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The Sonoma Fire Aftermath

In October last year, fires raged through bucolic Sonoma County for 22 days.

Along with thousands of others, I was evacuated from my home during a

firestorm that ultimately killed 43 people, destroyed 4,658 homes, scorched

36,807 acres, and will cost more than $1 billion. 

Over the past five months, I have been taking photographs, meeting people

as they sorted through the rubble that once was their home. The vacant eyes, the

leveled neighborhoods, the stench of smoke — this truth is my impetus to

document the shattered lives, wasted resources, and ultimately global climate


The lucky were awaken in the small hours of the morning by sharp knocks on

the door. Most left in their pajamas with only a car key. On one of my photo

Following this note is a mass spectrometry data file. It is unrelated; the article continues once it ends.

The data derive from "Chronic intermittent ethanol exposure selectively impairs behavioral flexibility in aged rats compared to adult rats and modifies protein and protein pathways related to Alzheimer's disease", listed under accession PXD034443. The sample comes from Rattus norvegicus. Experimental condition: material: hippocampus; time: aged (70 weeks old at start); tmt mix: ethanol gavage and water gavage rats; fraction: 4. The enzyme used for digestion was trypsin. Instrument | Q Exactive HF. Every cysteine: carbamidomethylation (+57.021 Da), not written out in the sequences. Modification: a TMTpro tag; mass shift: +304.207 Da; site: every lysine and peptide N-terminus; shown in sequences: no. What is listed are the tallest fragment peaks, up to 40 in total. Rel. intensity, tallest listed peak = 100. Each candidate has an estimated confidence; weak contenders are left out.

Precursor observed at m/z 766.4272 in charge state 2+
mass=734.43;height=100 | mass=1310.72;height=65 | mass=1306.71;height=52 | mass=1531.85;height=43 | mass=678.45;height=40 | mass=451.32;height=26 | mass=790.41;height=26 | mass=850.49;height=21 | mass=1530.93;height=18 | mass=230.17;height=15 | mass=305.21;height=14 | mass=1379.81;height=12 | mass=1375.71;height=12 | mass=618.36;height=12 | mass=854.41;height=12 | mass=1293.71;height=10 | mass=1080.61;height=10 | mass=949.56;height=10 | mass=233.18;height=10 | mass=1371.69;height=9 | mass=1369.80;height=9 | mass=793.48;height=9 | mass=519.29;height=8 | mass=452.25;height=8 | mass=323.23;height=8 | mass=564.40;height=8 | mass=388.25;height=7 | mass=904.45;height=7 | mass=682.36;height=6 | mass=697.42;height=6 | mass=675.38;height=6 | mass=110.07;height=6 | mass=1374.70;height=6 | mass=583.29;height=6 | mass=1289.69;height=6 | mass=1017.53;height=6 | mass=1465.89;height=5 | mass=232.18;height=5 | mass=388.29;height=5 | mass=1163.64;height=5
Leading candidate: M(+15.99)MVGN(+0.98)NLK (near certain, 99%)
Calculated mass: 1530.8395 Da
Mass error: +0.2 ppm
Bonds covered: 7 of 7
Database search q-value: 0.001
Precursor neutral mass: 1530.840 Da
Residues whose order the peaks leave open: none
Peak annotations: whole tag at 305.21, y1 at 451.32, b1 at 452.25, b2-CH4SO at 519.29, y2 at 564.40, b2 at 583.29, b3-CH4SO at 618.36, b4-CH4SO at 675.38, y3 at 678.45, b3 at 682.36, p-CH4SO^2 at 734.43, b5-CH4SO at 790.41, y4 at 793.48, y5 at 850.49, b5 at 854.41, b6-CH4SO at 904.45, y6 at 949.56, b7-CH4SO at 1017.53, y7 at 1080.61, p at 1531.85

visits, I met Carol standing near a pile of ashes that had been the house where

she was raised. Her family, four generations, had been planning to spend the

holidays there, raise a Christmas tree, and celebrate. She asked whether I

would photograph them together. These are the sorts of stories my

photographs tell.

Without reason or fairness, homes were ravaged, often with one house along

an entire block spared. Throughout the burned-out neighborhoods, I

discovered small archeological finds: a thimble, a broken figurine, a wedding

ring —the remains of a person’s life. I am interested in the way survivors

make sense of the calamity, how they put their lives back together.

Spring has come too early this year. Something is changing on a profound

level, and I am frightened. Animals have lost their habitats. Bird migration is

out of tune. So many have been displaced.  It will take courage to rise.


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